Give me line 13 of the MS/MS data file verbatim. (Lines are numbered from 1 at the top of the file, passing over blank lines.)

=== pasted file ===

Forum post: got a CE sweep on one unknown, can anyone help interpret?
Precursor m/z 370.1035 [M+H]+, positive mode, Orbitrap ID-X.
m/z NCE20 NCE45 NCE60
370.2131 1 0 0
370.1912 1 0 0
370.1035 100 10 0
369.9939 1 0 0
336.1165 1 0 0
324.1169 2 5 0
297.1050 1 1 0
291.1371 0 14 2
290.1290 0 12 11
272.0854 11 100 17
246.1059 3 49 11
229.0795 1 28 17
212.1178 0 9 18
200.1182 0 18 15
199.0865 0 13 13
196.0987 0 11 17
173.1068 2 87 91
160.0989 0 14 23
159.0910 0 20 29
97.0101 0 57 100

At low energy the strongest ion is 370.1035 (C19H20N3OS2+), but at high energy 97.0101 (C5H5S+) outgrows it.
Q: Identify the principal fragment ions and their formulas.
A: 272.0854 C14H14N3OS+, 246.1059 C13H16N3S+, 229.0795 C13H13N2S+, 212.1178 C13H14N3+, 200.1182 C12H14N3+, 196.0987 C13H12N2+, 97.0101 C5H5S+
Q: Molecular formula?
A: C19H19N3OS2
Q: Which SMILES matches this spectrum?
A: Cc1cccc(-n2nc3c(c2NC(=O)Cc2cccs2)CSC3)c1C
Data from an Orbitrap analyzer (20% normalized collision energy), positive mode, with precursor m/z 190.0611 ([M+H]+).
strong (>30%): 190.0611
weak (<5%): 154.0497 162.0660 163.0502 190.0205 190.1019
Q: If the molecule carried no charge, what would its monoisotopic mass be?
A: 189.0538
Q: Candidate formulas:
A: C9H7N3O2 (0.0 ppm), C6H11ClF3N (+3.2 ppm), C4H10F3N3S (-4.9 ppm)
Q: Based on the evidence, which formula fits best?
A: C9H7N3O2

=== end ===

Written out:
272.0854 11 100 17